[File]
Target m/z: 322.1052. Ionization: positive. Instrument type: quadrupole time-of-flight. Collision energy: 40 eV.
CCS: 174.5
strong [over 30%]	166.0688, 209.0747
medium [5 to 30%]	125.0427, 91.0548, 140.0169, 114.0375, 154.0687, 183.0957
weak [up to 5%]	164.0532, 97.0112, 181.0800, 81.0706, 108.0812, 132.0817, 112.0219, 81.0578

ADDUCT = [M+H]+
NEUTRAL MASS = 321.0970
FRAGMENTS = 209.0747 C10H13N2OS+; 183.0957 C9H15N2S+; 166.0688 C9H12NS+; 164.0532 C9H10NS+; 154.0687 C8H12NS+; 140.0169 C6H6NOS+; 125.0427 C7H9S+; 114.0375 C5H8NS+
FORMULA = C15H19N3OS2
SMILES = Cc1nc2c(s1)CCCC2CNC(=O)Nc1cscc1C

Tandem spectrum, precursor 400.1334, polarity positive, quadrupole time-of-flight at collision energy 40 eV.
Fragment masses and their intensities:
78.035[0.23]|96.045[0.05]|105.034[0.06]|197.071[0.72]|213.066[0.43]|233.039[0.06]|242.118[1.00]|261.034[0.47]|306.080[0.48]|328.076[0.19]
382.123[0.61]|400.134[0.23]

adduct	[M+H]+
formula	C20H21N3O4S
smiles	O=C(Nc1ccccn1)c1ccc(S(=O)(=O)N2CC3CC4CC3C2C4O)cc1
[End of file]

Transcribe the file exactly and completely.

Target m/z: 322.1052. Ionization: positive. Instrument type: quadrupole time-of-flight. Collision energy: 40 eV.
CCS: 174.5
strong [over 30%]	166.0688, 209.0747
medium [5 to 30%]	125.0427, 91.0548, 140.0169, 114.0375, 154.0687, 183.0957
weak [up to 5%]	164.0532, 97.0112, 181.0800, 81.0706, 108.0812, 132.0817, 112.0219, 81.0578

ADDUCT = [M+H]+
NEUTRAL MASS = 321.0970
FRAGMENTS = 209.0747 C10H13N2OS+; 183.0957 C9H15N2S+; 166.0688 C9H12NS+; 164.0532 C9H10NS+; 154.0687 C8H12NS+; 140.0169 C6H6NOS+; 125.0427 C7H9S+; 114.0375 C5H8NS+
FORMULA = C15H19N3OS2
SMILES = Cc1nc2c(s1)CCCC2CNC(=O)Nc1cscc1C

Tandem spectrum, precursor 400.1334, polarity positive, quadrupole time-of-flight at collision energy 40 eV.
Fragment masses and their intensities:
78.035[0.23]|96.045[0.05]|105.034[0.06]|197.071[0.72]|213.066[0.43]|233.039[0.06]|242.118[1.00]|261.034[0.47]|306.080[0.48]|328.076[0.19]
382.123[0.61]|400.134[0.23]

adduct	[M+H]+
formula	C20H21N3O4S
smiles	O=C(Nc1ccccn1)c1ccc(S(=O)(=O)N2CC3CC4CC3C2C4O)cc1